I made you look like a prince on the outside, but I didn’t change anything on the inside. Prince Ali got you to the door, but Aladdin has to open it.
I find it harder and harder to form an opinion about Disney movies.
Personally, engaging in (amateur) film criticism means to go beyond my own emotional reactions to a movie, and instead ask three questions:
- “Did I enjoy this movie?”
- “What did this movie want to say?”
- “Did it say it well?”
With recent Disney releases, and Aladdin (2019) in particular, I don’t think they are genuinely trying to say anything. They are vague platitudes of universal human values or platitudes of specifically American values. However, vague platitudes are not the reason these films get made. They are not projects created to “say something.”
They are created to make money.
When I watched Aladdin (2019), conflicting thoughts ran through my head as the movie checked all of its plot boxes. I evaluated it on whether I liked it (I didn’t), then I thought: “What is this movie trying to say?” And I got stuck. Don’t get me wrong, the core theme from the original Aladdin “be yourself” is still there and it still resonates. Mostly. It’s harder to accept a movie telling you “it’s what on the inside that counts” when it itself has no soul at all.
Jasmine’s whole story arc is a ‘Girl Boss’ motivation shoehorned into the original. I got the distinct feeling that a corporate board room attempted to ‘fix’ a passive and quiet Princess from the original film. Except that problem doesn’t exist in the original; she was outspoken the whole movie. In the original, she objects when the three men of the film are bargaining over her, she stands up to Jafar consistently, and doesn’t take Aladdin’s shit just in general. In most Disney Princess movies, the sidelined princess trope needs fixing. This clock, however, wasn’t broken to begin with.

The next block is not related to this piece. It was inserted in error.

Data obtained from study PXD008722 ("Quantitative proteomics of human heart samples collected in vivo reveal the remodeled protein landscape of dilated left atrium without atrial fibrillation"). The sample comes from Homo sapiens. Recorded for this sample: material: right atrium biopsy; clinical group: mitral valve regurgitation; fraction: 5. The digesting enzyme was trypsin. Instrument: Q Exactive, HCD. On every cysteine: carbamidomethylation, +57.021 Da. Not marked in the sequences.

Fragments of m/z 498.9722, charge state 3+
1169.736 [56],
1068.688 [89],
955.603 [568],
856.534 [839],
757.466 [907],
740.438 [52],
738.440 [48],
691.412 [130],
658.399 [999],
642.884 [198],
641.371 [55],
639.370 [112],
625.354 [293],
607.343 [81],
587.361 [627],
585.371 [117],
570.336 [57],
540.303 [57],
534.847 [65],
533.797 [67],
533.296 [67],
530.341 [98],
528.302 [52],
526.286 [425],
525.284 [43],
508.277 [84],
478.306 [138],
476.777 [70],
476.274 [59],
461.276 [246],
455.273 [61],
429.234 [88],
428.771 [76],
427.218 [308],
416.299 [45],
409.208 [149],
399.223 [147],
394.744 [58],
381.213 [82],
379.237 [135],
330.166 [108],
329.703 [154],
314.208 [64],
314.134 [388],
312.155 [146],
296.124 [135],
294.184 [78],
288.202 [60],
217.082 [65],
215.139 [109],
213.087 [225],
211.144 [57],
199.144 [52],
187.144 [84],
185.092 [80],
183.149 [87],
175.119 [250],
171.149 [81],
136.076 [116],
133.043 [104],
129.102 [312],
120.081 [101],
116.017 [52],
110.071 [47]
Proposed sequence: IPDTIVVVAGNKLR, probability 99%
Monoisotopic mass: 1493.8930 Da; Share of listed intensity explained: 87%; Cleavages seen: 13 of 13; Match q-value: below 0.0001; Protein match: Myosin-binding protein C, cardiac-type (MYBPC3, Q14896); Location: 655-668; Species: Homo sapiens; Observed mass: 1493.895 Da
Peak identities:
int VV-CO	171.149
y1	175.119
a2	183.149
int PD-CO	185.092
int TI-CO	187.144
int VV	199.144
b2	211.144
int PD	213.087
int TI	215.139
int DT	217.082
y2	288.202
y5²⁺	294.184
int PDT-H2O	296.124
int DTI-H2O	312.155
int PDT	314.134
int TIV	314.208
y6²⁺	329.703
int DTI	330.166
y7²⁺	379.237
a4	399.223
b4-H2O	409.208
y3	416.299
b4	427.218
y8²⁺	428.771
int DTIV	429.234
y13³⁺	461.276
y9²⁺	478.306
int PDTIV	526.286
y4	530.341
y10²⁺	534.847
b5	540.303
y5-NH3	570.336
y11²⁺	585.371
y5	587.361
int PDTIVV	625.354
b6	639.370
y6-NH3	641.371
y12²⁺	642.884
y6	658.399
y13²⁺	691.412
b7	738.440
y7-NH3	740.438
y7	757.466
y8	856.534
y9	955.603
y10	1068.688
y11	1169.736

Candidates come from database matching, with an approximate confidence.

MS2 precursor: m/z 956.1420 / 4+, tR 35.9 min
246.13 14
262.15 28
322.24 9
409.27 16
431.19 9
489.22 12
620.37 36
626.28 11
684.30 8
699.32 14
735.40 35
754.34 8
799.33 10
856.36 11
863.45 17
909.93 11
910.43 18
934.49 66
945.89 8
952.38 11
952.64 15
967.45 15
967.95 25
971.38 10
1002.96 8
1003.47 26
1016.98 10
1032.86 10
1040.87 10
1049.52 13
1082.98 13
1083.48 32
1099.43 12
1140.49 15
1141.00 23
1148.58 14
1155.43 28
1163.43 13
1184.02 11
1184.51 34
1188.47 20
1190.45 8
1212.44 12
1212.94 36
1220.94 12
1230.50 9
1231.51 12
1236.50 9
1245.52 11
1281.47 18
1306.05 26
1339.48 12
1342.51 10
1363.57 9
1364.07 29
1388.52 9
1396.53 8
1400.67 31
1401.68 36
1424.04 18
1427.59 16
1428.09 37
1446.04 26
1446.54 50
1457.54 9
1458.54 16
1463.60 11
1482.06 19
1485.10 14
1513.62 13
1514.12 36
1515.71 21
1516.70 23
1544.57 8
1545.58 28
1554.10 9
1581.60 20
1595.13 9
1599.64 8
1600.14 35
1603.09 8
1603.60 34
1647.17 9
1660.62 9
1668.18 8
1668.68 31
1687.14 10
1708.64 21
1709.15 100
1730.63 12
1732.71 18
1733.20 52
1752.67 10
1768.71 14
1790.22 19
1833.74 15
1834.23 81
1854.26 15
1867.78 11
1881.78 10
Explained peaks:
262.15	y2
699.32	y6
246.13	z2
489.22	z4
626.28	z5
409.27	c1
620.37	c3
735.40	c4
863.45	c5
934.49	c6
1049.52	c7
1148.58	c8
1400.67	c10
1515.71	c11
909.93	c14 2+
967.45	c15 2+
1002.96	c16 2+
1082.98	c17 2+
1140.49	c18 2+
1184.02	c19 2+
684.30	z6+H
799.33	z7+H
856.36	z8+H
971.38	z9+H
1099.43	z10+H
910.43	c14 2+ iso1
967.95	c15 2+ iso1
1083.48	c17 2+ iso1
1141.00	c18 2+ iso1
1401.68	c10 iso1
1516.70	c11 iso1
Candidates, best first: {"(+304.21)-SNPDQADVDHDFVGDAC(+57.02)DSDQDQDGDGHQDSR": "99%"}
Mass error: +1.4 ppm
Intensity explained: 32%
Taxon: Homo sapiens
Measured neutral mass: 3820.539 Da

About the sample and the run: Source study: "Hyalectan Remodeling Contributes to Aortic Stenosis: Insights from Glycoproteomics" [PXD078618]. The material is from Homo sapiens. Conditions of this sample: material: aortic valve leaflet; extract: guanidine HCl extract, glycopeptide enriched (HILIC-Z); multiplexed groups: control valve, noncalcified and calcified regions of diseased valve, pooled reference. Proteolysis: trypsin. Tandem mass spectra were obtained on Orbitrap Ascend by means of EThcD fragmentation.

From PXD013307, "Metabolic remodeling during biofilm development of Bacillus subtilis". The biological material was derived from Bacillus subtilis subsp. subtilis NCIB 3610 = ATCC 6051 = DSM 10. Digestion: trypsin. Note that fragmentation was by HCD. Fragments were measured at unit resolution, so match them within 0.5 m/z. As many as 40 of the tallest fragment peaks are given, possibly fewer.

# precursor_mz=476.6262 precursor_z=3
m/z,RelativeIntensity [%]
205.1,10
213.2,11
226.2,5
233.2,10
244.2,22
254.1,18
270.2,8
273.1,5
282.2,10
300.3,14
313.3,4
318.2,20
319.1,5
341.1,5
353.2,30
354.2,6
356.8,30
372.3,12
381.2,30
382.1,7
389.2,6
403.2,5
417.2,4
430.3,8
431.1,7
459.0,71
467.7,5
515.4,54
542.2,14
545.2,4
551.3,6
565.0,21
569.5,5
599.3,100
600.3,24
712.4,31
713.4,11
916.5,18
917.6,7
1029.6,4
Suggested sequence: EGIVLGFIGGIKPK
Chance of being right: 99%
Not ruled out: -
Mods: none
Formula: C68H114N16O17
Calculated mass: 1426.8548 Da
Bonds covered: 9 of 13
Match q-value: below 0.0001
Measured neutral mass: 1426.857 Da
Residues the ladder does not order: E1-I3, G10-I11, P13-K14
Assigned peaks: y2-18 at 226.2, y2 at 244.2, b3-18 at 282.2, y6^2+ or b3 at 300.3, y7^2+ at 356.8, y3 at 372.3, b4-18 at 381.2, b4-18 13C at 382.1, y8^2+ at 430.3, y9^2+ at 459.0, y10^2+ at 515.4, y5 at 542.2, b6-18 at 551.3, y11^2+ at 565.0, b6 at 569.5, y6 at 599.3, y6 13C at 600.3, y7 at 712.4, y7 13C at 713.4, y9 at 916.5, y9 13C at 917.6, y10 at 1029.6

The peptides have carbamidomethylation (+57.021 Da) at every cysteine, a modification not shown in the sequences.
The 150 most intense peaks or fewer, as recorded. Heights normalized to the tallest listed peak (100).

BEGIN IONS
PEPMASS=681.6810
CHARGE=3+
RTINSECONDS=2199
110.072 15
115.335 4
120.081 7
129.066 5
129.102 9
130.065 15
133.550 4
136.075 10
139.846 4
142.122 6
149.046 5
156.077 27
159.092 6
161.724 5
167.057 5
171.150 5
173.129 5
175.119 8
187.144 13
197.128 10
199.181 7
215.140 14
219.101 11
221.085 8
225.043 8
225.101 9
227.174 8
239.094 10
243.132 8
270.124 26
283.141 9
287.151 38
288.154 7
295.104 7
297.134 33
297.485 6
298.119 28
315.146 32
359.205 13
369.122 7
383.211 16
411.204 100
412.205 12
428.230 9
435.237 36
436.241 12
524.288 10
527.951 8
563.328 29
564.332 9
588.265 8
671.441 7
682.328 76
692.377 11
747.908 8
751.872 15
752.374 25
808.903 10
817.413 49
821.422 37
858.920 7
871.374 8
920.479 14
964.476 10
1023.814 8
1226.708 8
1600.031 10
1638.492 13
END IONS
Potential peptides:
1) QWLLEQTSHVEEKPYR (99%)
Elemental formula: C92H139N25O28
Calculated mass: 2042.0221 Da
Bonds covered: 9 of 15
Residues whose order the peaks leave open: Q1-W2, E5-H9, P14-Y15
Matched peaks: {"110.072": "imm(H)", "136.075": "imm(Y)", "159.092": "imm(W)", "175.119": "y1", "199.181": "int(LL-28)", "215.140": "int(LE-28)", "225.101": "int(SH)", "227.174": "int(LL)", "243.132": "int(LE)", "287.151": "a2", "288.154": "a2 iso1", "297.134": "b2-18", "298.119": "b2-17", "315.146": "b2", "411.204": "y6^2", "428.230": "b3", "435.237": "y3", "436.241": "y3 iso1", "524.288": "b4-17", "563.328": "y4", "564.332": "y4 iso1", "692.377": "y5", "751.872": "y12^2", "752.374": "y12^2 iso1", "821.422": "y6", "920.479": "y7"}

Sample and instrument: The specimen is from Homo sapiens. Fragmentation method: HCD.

Which led me to think ‘well, why? Why are they fixing this?’ And before too long I was distracted by a parrot turning into a huge fucking eagle and chasing a magic carpet through a city. I can’t believe I typed that sentence and I didn’t get excited about it. It was boring as hell.
That was when I realized that this movie is meant to print money. Which is not a novel realization, in fact it came insanely late in the film for me. Though Aladdin (2019) is the best case study for this case.
Aladdin (2019) made over $1 Billion worldwide in box office gross sales, hardly a failure. I understand why it made that much money: Will Smith is a big draw and he was pretty good, Disney cast an ethnically representative cast for the story to appeal to a younger generation that is less white than any generation before it. They added some pep to the songs where they were a little slow. There are some diamonds in the rough (sorry), and so it made a billion dollars.
Which makes it difficult for me to engage with Aladdin (2019) as a film because the film’s interest in the audience members ends when they buy the ticket or they stream it on Disney+. It needs to succeed just enough for your opinion to bring someone into the theater, or at very least not stop them from going in. Once you’re in there, Disney doesn’t really care what I think about the movie. The film will further succeed once a family leaves the theater with kids begging to buy Aladdin merchandise or see Princess Jasmine at Disney WorldLand.
I will resist the urge to ramble on in an attempt to defend my numerous frustrations with the film. Not only because Lindsay Ellis says it better. Because adding my voice to the masses yelling about the flaws in Jasmine’s arc doesn’t contribute to the discussion. Nor does a few hundred words regarding Will Smith’s genie really change any minds.
Disney has won this round, again. They’ve announced a sequel movie. They have a $750 doll set for purchase alongside numerous $20 T-Shirts with vague, empowering slogans on them. And they have some guy in DC writing nearly 700 words about their movie.
All hail Disney.